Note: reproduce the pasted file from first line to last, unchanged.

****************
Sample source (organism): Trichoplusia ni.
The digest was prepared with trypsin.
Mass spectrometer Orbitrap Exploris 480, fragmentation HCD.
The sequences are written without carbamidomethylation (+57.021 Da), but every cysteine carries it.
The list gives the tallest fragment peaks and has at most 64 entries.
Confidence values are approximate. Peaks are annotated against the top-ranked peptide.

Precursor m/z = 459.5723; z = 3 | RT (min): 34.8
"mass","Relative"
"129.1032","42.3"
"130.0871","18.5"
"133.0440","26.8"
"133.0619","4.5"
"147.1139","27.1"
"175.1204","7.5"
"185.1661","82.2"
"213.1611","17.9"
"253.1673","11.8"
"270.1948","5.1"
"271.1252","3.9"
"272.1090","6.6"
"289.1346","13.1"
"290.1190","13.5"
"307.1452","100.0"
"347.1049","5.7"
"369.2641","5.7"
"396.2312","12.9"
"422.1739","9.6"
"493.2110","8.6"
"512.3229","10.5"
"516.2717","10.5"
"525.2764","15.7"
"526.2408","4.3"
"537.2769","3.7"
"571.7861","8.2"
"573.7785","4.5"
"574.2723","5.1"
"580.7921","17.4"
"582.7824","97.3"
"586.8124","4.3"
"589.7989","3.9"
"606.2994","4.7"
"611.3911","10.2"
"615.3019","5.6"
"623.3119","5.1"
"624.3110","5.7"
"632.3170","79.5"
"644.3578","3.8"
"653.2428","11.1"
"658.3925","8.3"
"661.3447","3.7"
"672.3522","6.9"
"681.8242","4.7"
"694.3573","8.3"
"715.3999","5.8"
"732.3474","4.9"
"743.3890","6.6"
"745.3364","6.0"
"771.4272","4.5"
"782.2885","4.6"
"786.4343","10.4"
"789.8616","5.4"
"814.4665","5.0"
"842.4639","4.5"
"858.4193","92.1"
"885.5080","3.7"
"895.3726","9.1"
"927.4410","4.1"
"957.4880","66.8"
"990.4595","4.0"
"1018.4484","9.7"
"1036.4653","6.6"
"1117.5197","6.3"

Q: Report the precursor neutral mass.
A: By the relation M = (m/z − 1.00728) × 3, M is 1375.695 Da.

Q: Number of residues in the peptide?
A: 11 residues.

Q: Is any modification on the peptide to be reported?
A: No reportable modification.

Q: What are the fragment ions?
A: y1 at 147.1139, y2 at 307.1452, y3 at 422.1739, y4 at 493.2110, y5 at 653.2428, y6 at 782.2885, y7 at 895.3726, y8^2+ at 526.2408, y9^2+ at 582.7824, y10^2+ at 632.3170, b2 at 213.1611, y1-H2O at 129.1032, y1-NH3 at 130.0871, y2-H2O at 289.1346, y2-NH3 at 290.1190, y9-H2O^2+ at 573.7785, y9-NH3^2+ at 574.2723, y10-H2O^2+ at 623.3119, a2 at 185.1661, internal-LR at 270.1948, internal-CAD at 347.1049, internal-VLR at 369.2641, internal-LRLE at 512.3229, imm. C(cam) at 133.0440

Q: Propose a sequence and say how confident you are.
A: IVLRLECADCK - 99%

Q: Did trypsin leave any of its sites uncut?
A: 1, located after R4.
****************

Sample source (organism): Trichoplusia ni.
The digest was prepared with trypsin.
Mass spectrometer Orbitrap Exploris 480, fragmentation HCD.
The sequences are written without carbamidomethylation (+57.021 Da), but every cysteine carries it.
The list gives the tallest fragment peaks and has at most 64 entries.
Confidence values are approximate. Peaks are annotated against the top-ranked peptide.

Precursor m/z = 459.5723; z = 3 | RT (min): 34.8
"mass","Relative"
"129.1032","42.3"
"130.0871","18.5"
"133.0440","26.8"
"133.0619","4.5"
"147.1139","27.1"
"175.1204","7.5"
"185.1661","82.2"
"213.1611","17.9"
"253.1673","11.8"
"270.1948","5.1"
"271.1252","3.9"
"272.1090","6.6"
"289.1346","13.1"
"290.1190","13.5"
"307.1452","100.0"
"347.1049","5.7"
"369.2641","5.7"
"396.2312","12.9"
"422.1739","9.6"
"493.2110","8.6"
"512.3229","10.5"
"516.2717","10.5"
"525.2764","15.7"
"526.2408","4.3"
"537.2769","3.7"
"571.7861","8.2"
"573.7785","4.5"
"574.2723","5.1"
"580.7921","17.4"
"582.7824","97.3"
"586.8124","4.3"
"589.7989","3.9"
"606.2994","4.7"
"611.3911","10.2"
"615.3019","5.6"
"623.3119","5.1"
"624.3110","5.7"
"632.3170","79.5"
"644.3578","3.8"
"653.2428","11.1"
"658.3925","8.3"
"661.3447","3.7"
"672.3522","6.9"
"681.8242","4.7"
"694.3573","8.3"
"715.3999","5.8"
"732.3474","4.9"
"743.3890","6.6"
"745.3364","6.0"
"771.4272","4.5"
"782.2885","4.6"
"786.4343","10.4"
"789.8616","5.4"
"814.4665","5.0"
"842.4639","4.5"
"858.4193","92.1"
"885.5080","3.7"
"895.3726","9.1"
"927.4410","4.1"
"957.4880","66.8"
"990.4595","4.0"
"1018.4484","9.7"
"1036.4653","6.6"
"1117.5197","6.3"

Q: Report the precursor neutral mass.
A: By the relation M = (m/z − 1.00728) × 3, M is 1375.695 Da.

Q: Number of residues in the peptide?
A: 11 residues.

Q: Is any modification on the peptide to be reported?
A: No reportable modification.

Q: What are the fragment ions?
A: y1 at 147.1139, y2 at 307.1452, y3 at 422.1739, y4 at 493.2110, y5 at 653.2428, y6 at 782.2885, y7 at 895.3726, y8^2+ at 526.2408, y9^2+ at 582.7824, y10^2+ at 632.3170, b2 at 213.1611, y1-H2O at 129.1032, y1-NH3 at 130.0871, y2-H2O at 289.1346, y2-NH3 at 290.1190, y9-H2O^2+ at 573.7785, y9-NH3^2+ at 574.2723, y10-H2O^2+ at 623.3119, a2 at 185.1661, internal-LR at 270.1948, internal-CAD at 347.1049, internal-VLR at 369.2641, internal-LRLE at 512.3229, imm. C(cam) at 133.0440

Q: Propose a sequence and say how confident you are.
A: IVLRLECADCK - 99%

Q: Did trypsin leave any of its sites uncut?
A: 1, located after R4.